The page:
Mark Zuckerberg testified before the FTC as part of its Facebook antitrust probe

Mark Zuckerberg testified before the FTC as part of its Facebook antitrust probe

Facebook CEO Mark Zuckerberg testified before the Federal Trade Commission this week as part of the regulator’s ongoing antitrust investigation into the company, according to a new report from Politico Thursday.

The FTC has been investigating Facebook for potential violations of US antitrust law for at least a year. Facebook announced in July 2019 that the agency had launched a probe into the company as part of its quarterly earnings disclosures. According to Politico, that investigation is still ongoing, and Zuckerberg testified under oath over the course of two days this week as part of the probe.

“We are committed to cooperating with the US Federal Trade Commission’s inquiry”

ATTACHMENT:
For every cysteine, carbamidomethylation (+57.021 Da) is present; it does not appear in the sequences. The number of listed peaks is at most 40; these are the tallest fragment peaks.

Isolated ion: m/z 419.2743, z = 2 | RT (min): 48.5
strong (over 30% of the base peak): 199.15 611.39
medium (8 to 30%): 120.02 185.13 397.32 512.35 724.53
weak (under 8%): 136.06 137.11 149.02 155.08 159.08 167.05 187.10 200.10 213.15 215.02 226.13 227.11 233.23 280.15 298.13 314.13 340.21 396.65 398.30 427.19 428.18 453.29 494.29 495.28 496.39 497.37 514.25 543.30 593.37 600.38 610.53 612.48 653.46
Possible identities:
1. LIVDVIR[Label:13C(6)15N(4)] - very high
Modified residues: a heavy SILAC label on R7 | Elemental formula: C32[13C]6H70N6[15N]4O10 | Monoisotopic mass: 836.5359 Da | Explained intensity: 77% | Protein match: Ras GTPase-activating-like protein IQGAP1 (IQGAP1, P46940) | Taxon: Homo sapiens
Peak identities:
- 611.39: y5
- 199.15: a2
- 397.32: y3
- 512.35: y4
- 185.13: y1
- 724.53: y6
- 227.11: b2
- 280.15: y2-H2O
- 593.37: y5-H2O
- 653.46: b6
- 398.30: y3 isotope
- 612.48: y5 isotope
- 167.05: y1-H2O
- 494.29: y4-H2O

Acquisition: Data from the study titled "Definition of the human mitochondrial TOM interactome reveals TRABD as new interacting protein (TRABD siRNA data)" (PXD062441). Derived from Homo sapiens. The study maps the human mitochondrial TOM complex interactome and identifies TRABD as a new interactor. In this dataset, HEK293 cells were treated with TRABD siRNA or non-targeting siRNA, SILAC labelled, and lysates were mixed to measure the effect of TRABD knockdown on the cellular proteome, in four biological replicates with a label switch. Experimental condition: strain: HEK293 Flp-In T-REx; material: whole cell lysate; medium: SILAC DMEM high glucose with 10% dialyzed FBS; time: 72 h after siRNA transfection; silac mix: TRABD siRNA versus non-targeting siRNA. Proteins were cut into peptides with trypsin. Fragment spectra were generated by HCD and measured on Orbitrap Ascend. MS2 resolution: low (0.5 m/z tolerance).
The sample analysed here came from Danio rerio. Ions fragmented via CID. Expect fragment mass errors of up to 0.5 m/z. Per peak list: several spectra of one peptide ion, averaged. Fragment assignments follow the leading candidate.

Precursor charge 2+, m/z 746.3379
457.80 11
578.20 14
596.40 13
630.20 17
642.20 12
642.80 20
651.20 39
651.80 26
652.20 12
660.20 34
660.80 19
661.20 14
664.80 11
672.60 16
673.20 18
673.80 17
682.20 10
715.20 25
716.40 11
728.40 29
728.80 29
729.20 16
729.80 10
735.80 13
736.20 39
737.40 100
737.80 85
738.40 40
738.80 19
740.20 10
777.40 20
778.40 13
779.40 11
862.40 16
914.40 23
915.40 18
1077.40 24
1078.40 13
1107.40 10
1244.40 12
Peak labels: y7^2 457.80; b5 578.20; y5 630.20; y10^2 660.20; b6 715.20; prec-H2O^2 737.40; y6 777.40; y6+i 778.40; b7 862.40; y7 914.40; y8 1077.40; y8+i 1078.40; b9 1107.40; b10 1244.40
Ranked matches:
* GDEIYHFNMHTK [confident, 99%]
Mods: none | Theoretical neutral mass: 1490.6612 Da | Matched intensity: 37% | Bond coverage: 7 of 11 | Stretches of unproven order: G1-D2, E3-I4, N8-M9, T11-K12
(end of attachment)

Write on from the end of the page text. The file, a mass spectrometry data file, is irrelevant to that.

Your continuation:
“We are committed to cooperating with the US Federal Trade Commission’s inquiry and answering the questions the Agency may have,” a Facebook Company spokesperson told The Verge Thursday. The FTC declined to comment.

Facebook is under several antitrust investigations outside of the FTC’s. Last September, a coalition of state attorneys general, led by New York Attorney General Letitia James, opened an investigation into the social media company. Since last July, the House Judiciary Committee has been investigating big tech companies, including Facebook. Just last month, that House panel held a hearing where Zuckerberg testified, along with the CEOs of Apple, Amazon, and Google.

In 2019, the FTC fined Facebook $5 billion as a result of a years-long investigation into the company’s relationship with the political analytics firm Cambridge Analytica and other privacy breaches.

Throughout that hearing, Zuckerberg faced tough questions about Facebook’s acquisitions of Instagram and WhatsApp. Rep. Pramila Jayapal (D-WA) dug into Zuckerberg over text messages the committee obtained that suggested he threatened to copy Instagram as a new Facebook product if the photo-sharing app’s co-founder Kevin Systrom didn’t agree to sell it to the social media giant.

“When the dominant platform threatens its potential rivals, that should not be a normal business practice,” said Jayapal said during July’s hearing.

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